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Here's why you shouldn't: It's too easy for a parent to step in and help with homework when really what the child is looking for is validation. Keep in mind, as I tell you why I think you shouldn't get too involved with a child's homework, that I am a homeschooling parent and an advocate of homeschooling as an alternative form of education. I do quite a bit of lesson planning, instruction, and grading. However, when I perform these activities, I don't have the "parent" hat on; I have the "teacher" hat on. It's not an easy division to make, but in order to avoid interfering with a child's natural learning process; it's an important distinction to make.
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Don't Become Overzealous When Helping
It is so easy for parents to become overly helpful because they want their children to succeed. I'm going to tell you a little story. I had a parent who really wanted for me to do well in school. As a result, she'd often help me out when I was struggling with a subject - as best as she was able to. As my subjects became increasingly more difficult and my writing assignments became more involved, so too did her involvement in helping me out. It's a fine line between parental assistance and parental completion. She never did do any of my school work, but there were times, I'm sure, when she felt the need to. It's important to know when it's necessary to step back and let your child take the reins on his or her own education.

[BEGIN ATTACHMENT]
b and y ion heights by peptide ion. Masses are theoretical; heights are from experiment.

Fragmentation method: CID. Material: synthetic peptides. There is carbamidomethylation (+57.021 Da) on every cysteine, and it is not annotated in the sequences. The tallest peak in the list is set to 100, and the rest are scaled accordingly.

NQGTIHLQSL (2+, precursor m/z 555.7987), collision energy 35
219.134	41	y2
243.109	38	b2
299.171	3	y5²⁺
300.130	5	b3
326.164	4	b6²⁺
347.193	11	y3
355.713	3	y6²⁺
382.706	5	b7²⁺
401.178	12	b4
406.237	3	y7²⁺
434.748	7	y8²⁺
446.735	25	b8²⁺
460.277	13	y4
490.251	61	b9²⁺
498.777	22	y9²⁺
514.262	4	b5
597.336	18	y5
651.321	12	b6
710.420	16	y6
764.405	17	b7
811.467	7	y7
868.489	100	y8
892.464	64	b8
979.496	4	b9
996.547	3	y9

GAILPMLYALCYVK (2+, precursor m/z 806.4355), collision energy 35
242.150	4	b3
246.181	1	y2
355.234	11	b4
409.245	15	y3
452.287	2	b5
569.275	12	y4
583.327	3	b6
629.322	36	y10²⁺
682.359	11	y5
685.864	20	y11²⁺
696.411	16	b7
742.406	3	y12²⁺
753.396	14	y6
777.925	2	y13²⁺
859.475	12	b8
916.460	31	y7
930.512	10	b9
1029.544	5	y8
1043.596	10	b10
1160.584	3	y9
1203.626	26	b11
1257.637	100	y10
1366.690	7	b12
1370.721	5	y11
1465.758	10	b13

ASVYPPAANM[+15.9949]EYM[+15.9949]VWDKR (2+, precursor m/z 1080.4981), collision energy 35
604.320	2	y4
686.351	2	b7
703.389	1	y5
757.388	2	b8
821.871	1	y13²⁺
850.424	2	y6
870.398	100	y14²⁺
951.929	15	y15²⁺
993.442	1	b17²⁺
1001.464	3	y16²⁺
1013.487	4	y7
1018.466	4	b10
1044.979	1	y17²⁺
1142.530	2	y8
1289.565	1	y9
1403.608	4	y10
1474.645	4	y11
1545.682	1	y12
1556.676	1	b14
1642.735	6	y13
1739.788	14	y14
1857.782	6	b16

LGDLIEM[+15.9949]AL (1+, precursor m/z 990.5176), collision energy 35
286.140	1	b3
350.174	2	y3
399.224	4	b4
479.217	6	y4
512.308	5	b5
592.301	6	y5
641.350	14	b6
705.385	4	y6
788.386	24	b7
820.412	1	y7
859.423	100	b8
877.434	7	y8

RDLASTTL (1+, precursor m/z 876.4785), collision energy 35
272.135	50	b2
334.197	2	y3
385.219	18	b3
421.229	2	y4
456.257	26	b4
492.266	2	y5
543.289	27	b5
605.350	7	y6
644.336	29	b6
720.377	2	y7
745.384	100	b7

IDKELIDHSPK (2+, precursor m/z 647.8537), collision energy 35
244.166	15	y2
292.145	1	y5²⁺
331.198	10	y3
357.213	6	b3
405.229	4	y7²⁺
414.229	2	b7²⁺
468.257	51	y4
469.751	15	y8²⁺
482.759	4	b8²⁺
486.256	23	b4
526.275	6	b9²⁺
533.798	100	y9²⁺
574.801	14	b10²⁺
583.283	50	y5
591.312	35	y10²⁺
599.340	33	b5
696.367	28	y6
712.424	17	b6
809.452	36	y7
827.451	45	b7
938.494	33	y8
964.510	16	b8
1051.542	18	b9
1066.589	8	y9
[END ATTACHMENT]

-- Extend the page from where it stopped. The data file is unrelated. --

By allowing the child to take the reins and work on the homework on his or her own, you can help that child to develop a healthy sense of self-esteem and independence. It's important for children to learn that they can solve things on their own. Whether it's a math problem or a problem with friends, by being given the proper tools to work through it, it will be easier for them to excel in life.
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Not Teaching the Best Method
It can be hard to set aside the approaches you learned in school - or even misguided approaches - in order to make sure your child is learning the most current method of doing things. Parents often come into helping children with their own preconceived ideas of what's important to learn, which subjects are difficult, and what's fact and what's opinion. It's vital that you avoid passing on these notions to your children. After all, math phobia tends to develop because parents are math-phobic. If you tell your kids, "math is hard," they will expect math to be hard. If you tell your kids that science isn't always right, the kids might not see the purpose of learning about scientific theories. If you help your child with homework and make a mistake when demonstrating how to solve a problem, because you are the parent, that child might go on thinking that the wrong way to do things is the right way.
Instead, it's important to be sure if you're helping the student that you're in the know about what your child is learning. It's not enough to quickly glance at the textbook. If it's been 20 years since you did fractions, it might be time to make sure you know what you're doing. Otherwise, you could confuse the child more. It's also important to provide children with balanced arguments when it comes to controversial subjects. This might in itself seem quite controversial to some people; however, there's a reason for this. It is important, in an educational setting that a child is able to see both points of view. In fact, being able to see both sides of an argument is vital for getting along with people in the long run.